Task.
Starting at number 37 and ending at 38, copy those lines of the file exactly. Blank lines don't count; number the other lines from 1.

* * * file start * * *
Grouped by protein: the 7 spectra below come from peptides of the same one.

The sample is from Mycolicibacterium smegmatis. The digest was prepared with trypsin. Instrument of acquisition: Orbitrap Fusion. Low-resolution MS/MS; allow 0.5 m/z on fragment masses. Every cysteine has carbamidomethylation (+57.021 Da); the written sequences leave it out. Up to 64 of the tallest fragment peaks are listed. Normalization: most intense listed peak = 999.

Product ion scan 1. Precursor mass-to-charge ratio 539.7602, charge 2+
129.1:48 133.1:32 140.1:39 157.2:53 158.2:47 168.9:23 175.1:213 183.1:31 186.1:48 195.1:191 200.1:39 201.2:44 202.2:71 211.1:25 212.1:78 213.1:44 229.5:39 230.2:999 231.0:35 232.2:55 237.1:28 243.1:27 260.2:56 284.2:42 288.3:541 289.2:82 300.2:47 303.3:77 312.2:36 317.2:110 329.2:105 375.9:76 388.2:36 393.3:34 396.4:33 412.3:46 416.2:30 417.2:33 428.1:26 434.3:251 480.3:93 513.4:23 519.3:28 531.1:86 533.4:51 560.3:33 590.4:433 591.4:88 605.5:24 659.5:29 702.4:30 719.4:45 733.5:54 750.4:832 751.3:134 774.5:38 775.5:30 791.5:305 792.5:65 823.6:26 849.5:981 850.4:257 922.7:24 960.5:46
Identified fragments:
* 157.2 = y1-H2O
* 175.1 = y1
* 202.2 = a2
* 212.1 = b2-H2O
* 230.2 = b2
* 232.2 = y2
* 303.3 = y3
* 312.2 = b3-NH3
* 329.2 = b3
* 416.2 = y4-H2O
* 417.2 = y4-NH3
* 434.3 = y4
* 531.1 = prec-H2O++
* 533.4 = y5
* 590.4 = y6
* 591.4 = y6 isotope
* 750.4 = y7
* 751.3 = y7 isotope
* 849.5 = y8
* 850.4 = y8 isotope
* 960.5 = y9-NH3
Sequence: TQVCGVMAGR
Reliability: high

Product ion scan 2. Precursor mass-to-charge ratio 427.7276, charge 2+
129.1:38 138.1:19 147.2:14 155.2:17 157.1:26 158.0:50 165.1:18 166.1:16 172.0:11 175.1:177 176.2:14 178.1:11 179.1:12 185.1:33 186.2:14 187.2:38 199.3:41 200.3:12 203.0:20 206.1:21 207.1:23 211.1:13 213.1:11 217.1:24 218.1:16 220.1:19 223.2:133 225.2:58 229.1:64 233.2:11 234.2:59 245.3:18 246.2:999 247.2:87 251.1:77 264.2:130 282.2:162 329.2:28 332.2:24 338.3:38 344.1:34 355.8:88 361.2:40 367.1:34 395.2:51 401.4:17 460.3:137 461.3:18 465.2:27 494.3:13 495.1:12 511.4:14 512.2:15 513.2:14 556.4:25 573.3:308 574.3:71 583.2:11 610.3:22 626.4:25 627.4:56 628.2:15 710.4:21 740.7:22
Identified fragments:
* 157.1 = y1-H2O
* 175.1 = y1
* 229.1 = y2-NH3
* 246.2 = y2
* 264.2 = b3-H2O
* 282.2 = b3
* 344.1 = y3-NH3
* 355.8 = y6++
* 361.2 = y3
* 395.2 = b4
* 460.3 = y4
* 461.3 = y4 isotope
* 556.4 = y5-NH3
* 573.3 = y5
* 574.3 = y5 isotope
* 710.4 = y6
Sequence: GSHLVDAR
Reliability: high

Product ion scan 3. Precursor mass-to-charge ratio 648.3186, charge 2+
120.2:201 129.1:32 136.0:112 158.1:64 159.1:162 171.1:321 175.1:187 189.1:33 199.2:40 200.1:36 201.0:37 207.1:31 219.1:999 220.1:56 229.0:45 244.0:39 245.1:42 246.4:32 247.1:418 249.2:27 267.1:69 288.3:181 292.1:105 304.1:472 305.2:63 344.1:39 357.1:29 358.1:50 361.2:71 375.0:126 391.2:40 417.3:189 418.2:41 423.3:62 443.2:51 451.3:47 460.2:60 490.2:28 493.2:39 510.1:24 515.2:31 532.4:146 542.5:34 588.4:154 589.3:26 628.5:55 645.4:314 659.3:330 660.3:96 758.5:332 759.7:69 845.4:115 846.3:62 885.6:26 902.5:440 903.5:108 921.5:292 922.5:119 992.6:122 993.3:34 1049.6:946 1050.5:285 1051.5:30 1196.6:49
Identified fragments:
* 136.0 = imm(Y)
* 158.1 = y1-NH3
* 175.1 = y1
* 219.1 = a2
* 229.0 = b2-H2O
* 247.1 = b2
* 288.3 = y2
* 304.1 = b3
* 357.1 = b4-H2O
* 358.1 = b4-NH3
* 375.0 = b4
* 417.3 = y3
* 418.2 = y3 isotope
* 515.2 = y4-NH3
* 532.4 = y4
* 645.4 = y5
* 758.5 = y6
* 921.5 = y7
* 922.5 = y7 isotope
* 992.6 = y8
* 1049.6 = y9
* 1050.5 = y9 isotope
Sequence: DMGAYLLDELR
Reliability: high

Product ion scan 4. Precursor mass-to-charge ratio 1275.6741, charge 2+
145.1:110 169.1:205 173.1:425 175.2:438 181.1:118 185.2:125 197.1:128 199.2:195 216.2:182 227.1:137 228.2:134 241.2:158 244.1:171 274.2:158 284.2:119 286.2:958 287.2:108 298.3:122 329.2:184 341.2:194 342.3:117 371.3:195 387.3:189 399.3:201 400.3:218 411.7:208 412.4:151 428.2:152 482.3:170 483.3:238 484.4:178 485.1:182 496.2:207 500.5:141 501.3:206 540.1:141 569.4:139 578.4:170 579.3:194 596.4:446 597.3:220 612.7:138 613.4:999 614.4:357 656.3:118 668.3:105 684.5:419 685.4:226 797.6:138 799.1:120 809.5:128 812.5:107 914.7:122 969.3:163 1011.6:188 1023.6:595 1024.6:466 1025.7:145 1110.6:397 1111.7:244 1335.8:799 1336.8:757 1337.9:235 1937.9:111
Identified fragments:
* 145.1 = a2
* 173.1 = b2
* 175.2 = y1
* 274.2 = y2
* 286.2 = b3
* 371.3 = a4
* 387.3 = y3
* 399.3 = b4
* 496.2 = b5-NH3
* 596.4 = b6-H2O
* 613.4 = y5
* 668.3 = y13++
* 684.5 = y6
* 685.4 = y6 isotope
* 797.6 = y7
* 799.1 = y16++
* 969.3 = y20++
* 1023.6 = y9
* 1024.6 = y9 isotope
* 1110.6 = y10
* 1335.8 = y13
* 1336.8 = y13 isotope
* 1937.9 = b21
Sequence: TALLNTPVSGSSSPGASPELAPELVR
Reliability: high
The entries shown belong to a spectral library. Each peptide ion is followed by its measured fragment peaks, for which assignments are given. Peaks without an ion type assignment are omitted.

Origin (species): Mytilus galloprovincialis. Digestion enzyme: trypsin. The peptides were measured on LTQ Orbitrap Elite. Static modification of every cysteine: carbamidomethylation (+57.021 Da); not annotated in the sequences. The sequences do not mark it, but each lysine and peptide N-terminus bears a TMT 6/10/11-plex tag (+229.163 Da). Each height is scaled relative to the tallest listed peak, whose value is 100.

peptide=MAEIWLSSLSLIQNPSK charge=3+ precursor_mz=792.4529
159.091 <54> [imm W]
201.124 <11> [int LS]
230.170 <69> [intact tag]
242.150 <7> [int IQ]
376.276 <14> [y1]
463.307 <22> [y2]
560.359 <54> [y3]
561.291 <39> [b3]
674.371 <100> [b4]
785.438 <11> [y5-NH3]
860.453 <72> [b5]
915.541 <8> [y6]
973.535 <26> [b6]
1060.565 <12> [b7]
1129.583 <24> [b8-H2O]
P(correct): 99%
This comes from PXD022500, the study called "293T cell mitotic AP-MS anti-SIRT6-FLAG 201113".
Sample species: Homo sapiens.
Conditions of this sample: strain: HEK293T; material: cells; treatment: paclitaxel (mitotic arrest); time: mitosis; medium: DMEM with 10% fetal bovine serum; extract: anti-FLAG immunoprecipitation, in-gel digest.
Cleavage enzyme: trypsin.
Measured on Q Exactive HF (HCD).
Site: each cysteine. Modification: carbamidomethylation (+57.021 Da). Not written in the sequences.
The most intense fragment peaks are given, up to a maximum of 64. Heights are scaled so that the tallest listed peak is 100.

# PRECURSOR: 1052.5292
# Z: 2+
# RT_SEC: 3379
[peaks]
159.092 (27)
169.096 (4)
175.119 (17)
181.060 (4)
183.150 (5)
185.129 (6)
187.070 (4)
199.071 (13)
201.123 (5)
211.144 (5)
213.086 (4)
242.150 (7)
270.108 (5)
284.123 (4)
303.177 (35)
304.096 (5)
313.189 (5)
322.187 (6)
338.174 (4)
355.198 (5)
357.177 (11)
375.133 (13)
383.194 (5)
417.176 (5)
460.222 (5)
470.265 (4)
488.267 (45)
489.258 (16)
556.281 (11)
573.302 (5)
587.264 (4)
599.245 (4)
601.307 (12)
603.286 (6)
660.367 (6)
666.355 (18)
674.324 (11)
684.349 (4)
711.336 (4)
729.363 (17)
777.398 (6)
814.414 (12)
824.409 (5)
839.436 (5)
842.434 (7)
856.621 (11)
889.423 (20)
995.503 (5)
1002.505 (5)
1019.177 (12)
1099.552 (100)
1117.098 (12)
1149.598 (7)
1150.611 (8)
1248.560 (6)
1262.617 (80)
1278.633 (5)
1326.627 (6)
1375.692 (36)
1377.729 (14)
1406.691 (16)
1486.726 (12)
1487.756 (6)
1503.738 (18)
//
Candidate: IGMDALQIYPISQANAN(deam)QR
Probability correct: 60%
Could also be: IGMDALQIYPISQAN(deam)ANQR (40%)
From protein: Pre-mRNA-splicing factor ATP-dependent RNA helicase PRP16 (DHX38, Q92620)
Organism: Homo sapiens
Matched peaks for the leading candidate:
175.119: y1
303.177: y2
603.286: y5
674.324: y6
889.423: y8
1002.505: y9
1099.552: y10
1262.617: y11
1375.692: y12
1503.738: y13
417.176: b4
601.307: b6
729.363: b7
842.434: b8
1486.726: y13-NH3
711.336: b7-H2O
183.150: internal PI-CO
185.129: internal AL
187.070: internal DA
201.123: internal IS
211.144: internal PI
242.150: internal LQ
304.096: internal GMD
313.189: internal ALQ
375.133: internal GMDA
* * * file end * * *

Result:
* 282.2 = b3
* 344.1 = y3-NH3